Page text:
We may thus define usability in operational terms as the the degree to which certain users, performing certain tasks in specific environments, can effectively, efficiently and satisfactorily employ the techology to achieve their goals.

Before we reject the feature-based approach however, it is worth reconsidering some of its virtues, even if this complicates the picture somewhat. While we cannot prescribe, a priori, interface features that will guarantee usability (by defining it into the product, so to speak), it is true that certain features are more likely to enhance usability than others. Thus, and there is solid empirical research to support these examples, broad menus are generally better than deep menus, black text on white is better than white on black, natural language error messages are better than coded numerical ones etc. Hence, we can at least point to features that enhance usability, the argument goes. So perhaps a strong line of research will eventually yield the formula for prescribing usability in the a priori manner one seeks.

Seductive as this argument is, and it is at least based on the truth that certain featural combinations do affect the quality of interaction users have with an interface, it is based on a flawed premise. Usability is not a feature, nor a combination of features, but a context-dependent measure of interaction. Features vary in terms of compatibility, and while we may one day (at least theoretically) map out the full range of features that are maximally compatible with the human physical, perceptual, cognitive, and social systems, at the level of real-world work, such a compatibility would never be sufficient to guarantee usability (as defined either operationally or semantically for that matter) since the task determinacy of tool use renders usability contingent on factors that qualify any simple compatibility match.

The operational definition of usability is most closely identified with the approach to design known as usability engineering (Nielsen, 1993) which advocates specification and early testing of designs for usability. Usability engineering itself sits within a broad framework known as user-centered system design, a philosophy of design that emphasizes early and continuous focusing on users, iterative testing and re-design. While a user-centered approach makes the development of usable and acceptable technology more likely, it is a non-optimum process which can prove extremely expensive in terms of time and resources. The quality of the original prototype is always dictated by the accuracy or validity of the designer's conceptualization of the intended users and their tasks and if this is weak, testing may serve less to inform than to reject, and costly resources may be wasted on unnecessary iterations. Even if this is unlikely to occur, and we can, as Landauer (1995) argues, be confident that testing will provide all the information we need, a good first approximation will always save time and money that is in short supply.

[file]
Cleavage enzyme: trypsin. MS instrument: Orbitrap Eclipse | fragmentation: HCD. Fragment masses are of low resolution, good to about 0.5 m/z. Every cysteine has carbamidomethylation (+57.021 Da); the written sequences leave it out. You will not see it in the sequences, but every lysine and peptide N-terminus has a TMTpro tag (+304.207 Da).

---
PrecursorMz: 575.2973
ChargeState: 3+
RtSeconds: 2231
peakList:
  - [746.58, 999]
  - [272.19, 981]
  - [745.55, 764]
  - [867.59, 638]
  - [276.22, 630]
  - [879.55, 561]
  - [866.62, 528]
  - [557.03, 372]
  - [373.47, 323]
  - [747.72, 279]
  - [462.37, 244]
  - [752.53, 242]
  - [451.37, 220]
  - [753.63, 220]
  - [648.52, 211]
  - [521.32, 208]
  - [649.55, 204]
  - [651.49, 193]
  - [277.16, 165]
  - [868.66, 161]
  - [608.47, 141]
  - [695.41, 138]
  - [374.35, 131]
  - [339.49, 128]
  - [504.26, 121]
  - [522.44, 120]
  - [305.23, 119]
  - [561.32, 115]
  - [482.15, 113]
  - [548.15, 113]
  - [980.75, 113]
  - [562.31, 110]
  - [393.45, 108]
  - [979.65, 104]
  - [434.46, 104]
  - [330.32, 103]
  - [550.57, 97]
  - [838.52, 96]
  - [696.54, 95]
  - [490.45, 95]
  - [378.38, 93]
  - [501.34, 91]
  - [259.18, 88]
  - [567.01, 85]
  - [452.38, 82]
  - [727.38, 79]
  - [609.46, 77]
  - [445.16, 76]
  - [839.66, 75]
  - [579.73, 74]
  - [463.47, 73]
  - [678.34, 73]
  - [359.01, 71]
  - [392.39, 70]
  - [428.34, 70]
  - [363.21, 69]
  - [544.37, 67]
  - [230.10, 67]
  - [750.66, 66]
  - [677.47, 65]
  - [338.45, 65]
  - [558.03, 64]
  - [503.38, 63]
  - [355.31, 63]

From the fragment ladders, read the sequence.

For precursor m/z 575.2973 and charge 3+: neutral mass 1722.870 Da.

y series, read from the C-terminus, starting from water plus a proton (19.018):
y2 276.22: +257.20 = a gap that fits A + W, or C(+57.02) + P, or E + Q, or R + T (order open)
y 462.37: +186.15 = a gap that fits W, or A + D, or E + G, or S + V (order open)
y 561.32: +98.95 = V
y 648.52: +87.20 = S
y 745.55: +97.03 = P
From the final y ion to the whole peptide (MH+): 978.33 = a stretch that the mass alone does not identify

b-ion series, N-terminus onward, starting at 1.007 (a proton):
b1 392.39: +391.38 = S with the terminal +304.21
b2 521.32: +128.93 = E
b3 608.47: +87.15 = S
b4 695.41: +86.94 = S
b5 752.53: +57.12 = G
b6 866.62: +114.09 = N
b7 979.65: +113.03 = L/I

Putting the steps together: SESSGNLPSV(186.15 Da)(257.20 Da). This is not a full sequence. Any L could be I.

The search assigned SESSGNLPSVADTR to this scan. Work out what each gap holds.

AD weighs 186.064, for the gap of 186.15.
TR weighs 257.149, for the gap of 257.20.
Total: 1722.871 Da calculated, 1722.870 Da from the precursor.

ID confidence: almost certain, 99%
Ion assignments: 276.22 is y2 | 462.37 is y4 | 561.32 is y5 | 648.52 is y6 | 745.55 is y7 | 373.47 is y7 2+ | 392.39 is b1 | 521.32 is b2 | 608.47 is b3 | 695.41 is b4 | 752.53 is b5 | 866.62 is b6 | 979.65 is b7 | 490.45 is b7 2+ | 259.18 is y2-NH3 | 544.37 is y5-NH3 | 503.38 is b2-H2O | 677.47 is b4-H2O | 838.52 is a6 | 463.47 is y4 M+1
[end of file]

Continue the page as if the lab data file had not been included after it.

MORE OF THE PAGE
In the domain of information usage and digital libraries, such first conceptualizations of usability are often very weak, yet the decisions taken at this point are likely to have major ramifications for the product. Thus, in an attempt to aid designers ( a term I use to include evaluators, task analysts, and all others involved in the messy world of 'design') I have developed the TIME framework.

TIME

In developing TIME, an explicit representation was sought of the issues that emerged repeatedly in design contexts involving a variety of hypertext and other electronic documents (e.g., software manuals, process handbooks, research project archives, academic journals). The intention of the framework is to provide those developing digital information resources with a simple way to conceptualize the human factors influencing the usability of the created artifact. TIME is based on seven years of investigations of human information usage from an HCI perspective. This framework was termed TIMS in its original explications (Dillon, 1994) but the revised version reflects a slightly modified labeling of the same components.

The TIME framework is predicated on the following assumptions of human information usage:

    (i) Humans explore and use information in a goal-directed manner to 'satisfice' the demands of their tasks

    (ii) Humans form models of the structure of and relationship between information units. Repeated formation and application of such models leads to the formation of schematic forms and ultimately, document genres.

    (iii) Human information usage consists in part of physical manipulation of information sources

    (iv) Human reading at the level of word and sentence perception is bounded in part by the established laws of cognitive psychology

    (v) Human information usage occurs in contexts that enable the user to apply multiple sources of knowledge to the information task being performed.

In form, TIME is a qualitative framework and is proposed for use as an advanced organizer for design, as a guide for heuristic and expert usability evaluation, and as a means of generating scientific conjectures about the usability of any electronic text. The framework raises for consideration four key factors affecting usability. They are:

    1. A task (T) that reflects the reader's needs and uses for the material;

    2. An information model (I) that consists of the user's mental model of the information space;

    3 The manipulation skills and facilities (M) that support physical use of the material;

    4. The ergonomic variables (E) influencing the perceptual processing of words and images.

Human information usage is thus conceptualized as a process involving the abstraction of meaning in accordance with the shifting focus of the user, and embedded in an informational context that impacts all four levels of analysis. The frmaework is applied by walking though a task the user will perform, and applying in turn the TIME activities as they occur. To make this clearer, it is important to explicate the TIME components in more detail.